Daily Archives: April 9, 2008

Lewinsky question

There is one subject Chelsea Clinton will not discuss. At least three times in the past two weeks, the former and possible future first daughter has been asked about the Monica Lewinsky scandal’s influence on the presidential campaign of her mother, New York Sen. Hillary Clinton.

The answer has evolved each time. When a student at Butler University in Indianapolis first asked the question on March 25, she drew applause and gave a short response that ended with: “I do not think that is any of your business.”

Definitely was nobody’s business and should not be but your parents unfortunately for you made it …your business and in extent anybody’s business. The tragic of this, is that Bill and Hillary are the only ones to come clean out of it!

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Unlikely to call for more troops

The top U.S. military commander in Iraq said Wednesday that he is unlikely to call for another troop buildup in Iraq, even if security deteriorates after the extra American soldiers return home this summer.

Gen. David Petraeus told a House panel that such a move would be considered the last resort, in part because of the strain it would place on the Army. First, the military could try to reallocate existing troops to respond to any hotspots. It also would rely more on Iraqi forces, which are improving in capability, he said.

“That would be a pretty remote thought in my mind,” he said of reinstating last year’s influx of troops. Petraeus has recommended to President Bush that the U.S. complete, by the end of July, the withdrawal of the 20,000 troops that were sent to Iraq last year to calm the violence there. Beyond that, the general proposed a 45-day evaluation period, to be followed by an indefinite period of assessment before he would recommend any further pullouts.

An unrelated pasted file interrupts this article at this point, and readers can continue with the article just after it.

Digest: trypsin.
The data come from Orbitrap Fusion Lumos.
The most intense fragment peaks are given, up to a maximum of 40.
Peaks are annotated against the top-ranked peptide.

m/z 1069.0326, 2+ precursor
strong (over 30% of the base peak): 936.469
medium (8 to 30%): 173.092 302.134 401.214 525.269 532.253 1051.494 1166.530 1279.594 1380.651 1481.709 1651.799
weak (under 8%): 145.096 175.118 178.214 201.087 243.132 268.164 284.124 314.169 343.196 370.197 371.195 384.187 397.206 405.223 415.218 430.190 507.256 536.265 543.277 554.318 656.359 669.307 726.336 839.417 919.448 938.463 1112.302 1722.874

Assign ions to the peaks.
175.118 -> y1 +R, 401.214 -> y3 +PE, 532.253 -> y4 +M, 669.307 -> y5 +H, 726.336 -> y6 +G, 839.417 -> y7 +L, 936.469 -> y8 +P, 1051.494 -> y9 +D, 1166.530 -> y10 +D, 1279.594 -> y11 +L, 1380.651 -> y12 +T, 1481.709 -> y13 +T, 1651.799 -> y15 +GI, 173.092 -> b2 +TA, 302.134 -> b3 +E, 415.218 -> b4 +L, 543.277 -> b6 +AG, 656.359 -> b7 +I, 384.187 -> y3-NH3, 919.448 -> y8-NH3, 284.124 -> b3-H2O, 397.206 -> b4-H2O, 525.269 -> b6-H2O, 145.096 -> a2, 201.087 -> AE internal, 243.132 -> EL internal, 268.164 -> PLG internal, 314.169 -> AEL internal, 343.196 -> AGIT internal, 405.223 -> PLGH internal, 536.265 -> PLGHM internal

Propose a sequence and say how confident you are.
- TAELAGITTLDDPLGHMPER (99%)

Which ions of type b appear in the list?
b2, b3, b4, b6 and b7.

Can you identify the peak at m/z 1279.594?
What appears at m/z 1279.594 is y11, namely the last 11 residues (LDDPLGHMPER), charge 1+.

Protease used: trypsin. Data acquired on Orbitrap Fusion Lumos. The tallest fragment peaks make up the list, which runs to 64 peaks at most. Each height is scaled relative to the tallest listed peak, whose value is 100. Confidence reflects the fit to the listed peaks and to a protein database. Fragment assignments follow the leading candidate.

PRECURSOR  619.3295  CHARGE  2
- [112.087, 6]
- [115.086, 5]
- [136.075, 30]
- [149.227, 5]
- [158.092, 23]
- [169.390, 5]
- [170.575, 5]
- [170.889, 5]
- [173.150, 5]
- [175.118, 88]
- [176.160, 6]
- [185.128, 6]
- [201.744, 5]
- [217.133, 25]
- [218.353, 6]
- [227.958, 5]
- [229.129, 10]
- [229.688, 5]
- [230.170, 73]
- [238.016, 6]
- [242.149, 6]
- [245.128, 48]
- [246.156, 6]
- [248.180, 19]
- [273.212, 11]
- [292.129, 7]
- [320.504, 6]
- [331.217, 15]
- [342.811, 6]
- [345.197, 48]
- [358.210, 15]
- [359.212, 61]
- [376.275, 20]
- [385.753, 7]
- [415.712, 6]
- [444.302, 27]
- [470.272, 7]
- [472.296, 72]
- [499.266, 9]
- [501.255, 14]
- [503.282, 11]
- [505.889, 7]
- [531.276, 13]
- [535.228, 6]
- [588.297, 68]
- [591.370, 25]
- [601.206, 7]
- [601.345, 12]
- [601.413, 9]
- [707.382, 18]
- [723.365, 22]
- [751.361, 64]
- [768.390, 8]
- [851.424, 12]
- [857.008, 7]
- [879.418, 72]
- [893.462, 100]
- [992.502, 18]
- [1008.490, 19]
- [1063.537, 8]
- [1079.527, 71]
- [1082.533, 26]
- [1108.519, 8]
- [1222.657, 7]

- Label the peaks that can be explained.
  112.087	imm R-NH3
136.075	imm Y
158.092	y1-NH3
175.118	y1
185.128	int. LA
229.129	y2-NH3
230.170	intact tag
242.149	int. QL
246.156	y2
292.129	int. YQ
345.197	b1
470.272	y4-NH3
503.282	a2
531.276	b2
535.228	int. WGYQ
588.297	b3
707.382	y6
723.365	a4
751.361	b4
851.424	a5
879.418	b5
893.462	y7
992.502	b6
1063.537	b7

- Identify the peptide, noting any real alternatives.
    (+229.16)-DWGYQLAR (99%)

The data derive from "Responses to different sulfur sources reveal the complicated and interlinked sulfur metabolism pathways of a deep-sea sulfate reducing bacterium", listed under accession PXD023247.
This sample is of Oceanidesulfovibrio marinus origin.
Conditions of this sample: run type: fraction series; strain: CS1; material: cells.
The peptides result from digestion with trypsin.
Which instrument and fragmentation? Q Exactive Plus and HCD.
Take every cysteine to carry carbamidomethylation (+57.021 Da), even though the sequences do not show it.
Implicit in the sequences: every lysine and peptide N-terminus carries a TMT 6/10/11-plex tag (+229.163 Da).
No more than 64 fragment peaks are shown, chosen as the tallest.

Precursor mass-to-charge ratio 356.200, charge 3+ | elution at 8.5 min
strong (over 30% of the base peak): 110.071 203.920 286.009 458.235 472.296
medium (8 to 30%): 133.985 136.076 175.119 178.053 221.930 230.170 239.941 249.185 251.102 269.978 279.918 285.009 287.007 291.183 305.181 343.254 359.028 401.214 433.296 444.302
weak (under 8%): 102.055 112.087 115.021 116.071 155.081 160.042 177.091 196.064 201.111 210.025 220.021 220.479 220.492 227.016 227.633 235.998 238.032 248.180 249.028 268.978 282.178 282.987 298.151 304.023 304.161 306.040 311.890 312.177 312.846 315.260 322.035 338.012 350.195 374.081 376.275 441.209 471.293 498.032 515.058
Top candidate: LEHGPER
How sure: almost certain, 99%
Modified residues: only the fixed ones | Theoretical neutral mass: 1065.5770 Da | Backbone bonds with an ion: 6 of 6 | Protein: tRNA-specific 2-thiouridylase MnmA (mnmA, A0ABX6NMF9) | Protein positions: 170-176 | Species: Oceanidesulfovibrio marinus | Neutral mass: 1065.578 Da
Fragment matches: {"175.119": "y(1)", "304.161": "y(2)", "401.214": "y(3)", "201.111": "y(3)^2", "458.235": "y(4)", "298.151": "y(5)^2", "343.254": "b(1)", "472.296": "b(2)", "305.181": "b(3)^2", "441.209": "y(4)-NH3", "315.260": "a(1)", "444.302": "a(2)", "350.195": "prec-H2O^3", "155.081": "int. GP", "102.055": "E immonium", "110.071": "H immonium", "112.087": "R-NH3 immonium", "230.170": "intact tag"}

If the general says so imagine how things …really are! But there is a catch here as well, fine no more troops but what about the number of troops already there?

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Mexico’s oil plans

Mexican President Felipe Calderon has called on the country’s Congress to approve an energy reform bill to overhaul state oil giant Pemex.

Mr. Calderon said the plan would give Pemex more freedom to manage its budget and contract out work, so boosting both oil production and exploration. Mexico’s known oil reserves are running out and production has been falling.

Mr. Calderon stressed the bill would not privatize Pemex, a national symbol that has been in state hands since 1938. “To strengthen Pemex is to strengthen Mexico,” President Calderon said. “We must act now, because time and oil is running out.” Oil revenues constitute some 40% of federal income, but production has been falling.

So for a country that has oil and thinking to expand plans why there are so many poor? Perhaps before they start making oil plans they should do something with corruption plans!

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Attack on Israeli border

At least seven people are reported to have been killed following a raid by Palestinian militants near a border crossing between Gaza and Israel.

Two Israeli workers were killed as a fuel depot at the Nahal Oz crossing in northern Gaza came under attack. The Israeli army said at least two militants were killed as they fled. Another three Palestinians were killed by Israeli missiles, reports said.

The latest violence follows a month or so of relative calm in Gaza. Fighting had subsided since early March, when the Israeli army launched an offensive that killed around 120 Palestinians.